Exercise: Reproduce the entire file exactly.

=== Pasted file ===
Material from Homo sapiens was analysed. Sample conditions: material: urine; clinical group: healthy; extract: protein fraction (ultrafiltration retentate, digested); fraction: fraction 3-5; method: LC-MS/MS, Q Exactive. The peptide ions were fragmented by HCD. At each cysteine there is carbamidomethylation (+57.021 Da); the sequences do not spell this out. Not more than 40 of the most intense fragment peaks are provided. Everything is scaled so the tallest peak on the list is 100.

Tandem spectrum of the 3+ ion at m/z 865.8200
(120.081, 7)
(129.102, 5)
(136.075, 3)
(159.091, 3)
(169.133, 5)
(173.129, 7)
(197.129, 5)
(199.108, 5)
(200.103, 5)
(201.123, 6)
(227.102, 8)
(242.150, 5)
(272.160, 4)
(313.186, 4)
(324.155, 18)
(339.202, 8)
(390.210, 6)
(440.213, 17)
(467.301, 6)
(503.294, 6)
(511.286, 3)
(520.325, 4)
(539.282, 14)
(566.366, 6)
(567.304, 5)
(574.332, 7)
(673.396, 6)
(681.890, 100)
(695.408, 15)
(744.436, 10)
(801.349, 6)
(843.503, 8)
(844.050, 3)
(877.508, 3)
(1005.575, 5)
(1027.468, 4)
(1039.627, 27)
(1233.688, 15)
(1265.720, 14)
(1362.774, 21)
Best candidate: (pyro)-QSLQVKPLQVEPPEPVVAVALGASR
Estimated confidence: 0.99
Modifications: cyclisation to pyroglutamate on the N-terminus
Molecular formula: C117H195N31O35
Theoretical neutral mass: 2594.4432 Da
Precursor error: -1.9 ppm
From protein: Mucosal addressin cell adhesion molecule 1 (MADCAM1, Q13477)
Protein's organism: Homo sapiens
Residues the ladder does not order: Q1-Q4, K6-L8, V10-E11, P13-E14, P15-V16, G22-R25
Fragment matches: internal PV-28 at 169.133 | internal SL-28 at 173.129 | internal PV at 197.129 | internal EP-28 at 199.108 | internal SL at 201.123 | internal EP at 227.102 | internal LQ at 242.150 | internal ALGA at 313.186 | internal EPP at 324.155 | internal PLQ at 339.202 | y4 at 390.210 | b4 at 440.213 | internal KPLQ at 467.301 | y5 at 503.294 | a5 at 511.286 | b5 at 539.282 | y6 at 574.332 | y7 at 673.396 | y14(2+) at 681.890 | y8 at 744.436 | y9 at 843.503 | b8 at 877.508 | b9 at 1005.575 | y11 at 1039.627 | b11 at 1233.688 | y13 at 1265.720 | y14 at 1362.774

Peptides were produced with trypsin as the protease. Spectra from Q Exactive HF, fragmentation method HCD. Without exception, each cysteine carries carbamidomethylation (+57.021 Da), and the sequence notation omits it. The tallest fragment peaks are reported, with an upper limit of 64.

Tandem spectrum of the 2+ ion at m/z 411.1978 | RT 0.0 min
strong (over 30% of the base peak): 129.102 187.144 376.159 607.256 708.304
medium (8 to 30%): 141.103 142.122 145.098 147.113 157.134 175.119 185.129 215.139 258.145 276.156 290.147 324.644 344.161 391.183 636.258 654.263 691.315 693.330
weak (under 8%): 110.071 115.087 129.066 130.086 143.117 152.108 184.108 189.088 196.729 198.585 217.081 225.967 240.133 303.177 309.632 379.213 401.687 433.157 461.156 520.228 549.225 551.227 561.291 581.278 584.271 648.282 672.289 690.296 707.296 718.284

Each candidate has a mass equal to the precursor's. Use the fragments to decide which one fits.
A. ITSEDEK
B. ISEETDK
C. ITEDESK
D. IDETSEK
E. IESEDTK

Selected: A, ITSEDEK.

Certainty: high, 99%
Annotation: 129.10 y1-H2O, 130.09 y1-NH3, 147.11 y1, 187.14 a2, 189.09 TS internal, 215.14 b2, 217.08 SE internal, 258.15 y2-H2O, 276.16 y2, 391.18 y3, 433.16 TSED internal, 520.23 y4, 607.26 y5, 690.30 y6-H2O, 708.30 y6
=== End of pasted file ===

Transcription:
Material from Homo sapiens was analysed. Sample conditions: material: urine; clinical group: healthy; extract: protein fraction (ultrafiltration retentate, digested); fraction: fraction 3-5; method: LC-MS/MS, Q Exactive. The peptide ions were fragmented by HCD. At each cysteine there is carbamidomethylation (+57.021 Da); the sequences do not spell this out. Not more than 40 of the most intense fragment peaks are provided. Everything is scaled so the tallest peak on the list is 100.

Tandem spectrum of the 3+ ion at m/z 865.8200
(120.081, 7)
(129.102, 5)
(136.075, 3)
(159.091, 3)
(169.133, 5)
(173.129, 7)
(197.129, 5)
(199.108, 5)
(200.103, 5)
(201.123, 6)
(227.102, 8)
(242.150, 5)
(272.160, 4)
(313.186, 4)
(324.155, 18)
(339.202, 8)
(390.210, 6)
(440.213, 17)
(467.301, 6)
(503.294, 6)
(511.286, 3)
(520.325, 4)
(539.282, 14)
(566.366, 6)
(567.304, 5)
(574.332, 7)
(673.396, 6)
(681.890, 100)
(695.408, 15)
(744.436, 10)
(801.349, 6)
(843.503, 8)
(844.050, 3)
(877.508, 3)
(1005.575, 5)
(1027.468, 4)
(1039.627, 27)
(1233.688, 15)
(1265.720, 14)
(1362.774, 21)
Best candidate: (pyro)-QSLQVKPLQVEPPEPVVAVALGASR
Estimated confidence: 0.99
Modifications: cyclisation to pyroglutamate on the N-terminus
Molecular formula: C117H195N31O35
Theoretical neutral mass: 2594.4432 Da
Precursor error: -1.9 ppm
From protein: Mucosal addressin cell adhesion molecule 1 (MADCAM1, Q13477)
Protein's organism: Homo sapiens
Residues the ladder does not order: Q1-Q4, K6-L8, V10-E11, P13-E14, P15-V16, G22-R25
Fragment matches: internal PV-28 at 169.133 | internal SL-28 at 173.129 | internal PV at 197.129 | internal EP-28 at 199.108 | internal SL at 201.123 | internal EP at 227.102 | internal LQ at 242.150 | internal ALGA at 313.186 | internal EPP at 324.155 | internal PLQ at 339.202 | y4 at 390.210 | b4 at 440.213 | internal KPLQ at 467.301 | y5 at 503.294 | a5 at 511.286 | b5 at 539.282 | y6 at 574.332 | y7 at 673.396 | y14(2+) at 681.890 | y8 at 744.436 | y9 at 843.503 | b8 at 877.508 | b9 at 1005.575 | y11 at 1039.627 | b11 at 1233.688 | y13 at 1265.720 | y14 at 1362.774

Peptides were produced with trypsin as the protease. Spectra from Q Exactive HF, fragmentation method HCD. Without exception, each cysteine carries carbamidomethylation (+57.021 Da), and the sequence notation omits it. The tallest fragment peaks are reported, with an upper limit of 64.

Tandem spectrum of the 2+ ion at m/z 411.1978 | RT 0.0 min
strong (over 30% of the base peak): 129.102 187.144 376.159 607.256 708.304
medium (8 to 30%): 141.103 142.122 145.098 147.113 157.134 175.119 185.129 215.139 258.145 276.156 290.147 324.644 344.161 391.183 636.258 654.263 691.315 693.330
weak (under 8%): 110.071 115.087 129.066 130.086 143.117 152.108 184.108 189.088 196.729 198.585 217.081 225.967 240.133 303.177 309.632 379.213 401.687 433.157 461.156 520.228 549.225 551.227 561.291 581.278 584.271 648.282 672.289 690.296 707.296 718.284

Each candidate has a mass equal to the precursor's. Use the fragments to decide which one fits.
A. ITSEDEK
B. ISEETDK
C. ITEDESK
D. IDETSEK
E. IESEDTK

Selected: A, ITSEDEK.

Certainty: high, 99%
Annotation: 129.10 y1-H2O, 130.09 y1-NH3, 147.11 y1, 187.14 a2, 189.09 TS internal, 215.14 b2, 217.08 SE internal, 258.15 y2-H2O, 276.16 y2, 391.18 y3, 433.16 TSED internal, 520.23 y4, 607.26 y5, 690.30 y6-H2O, 708.30 y6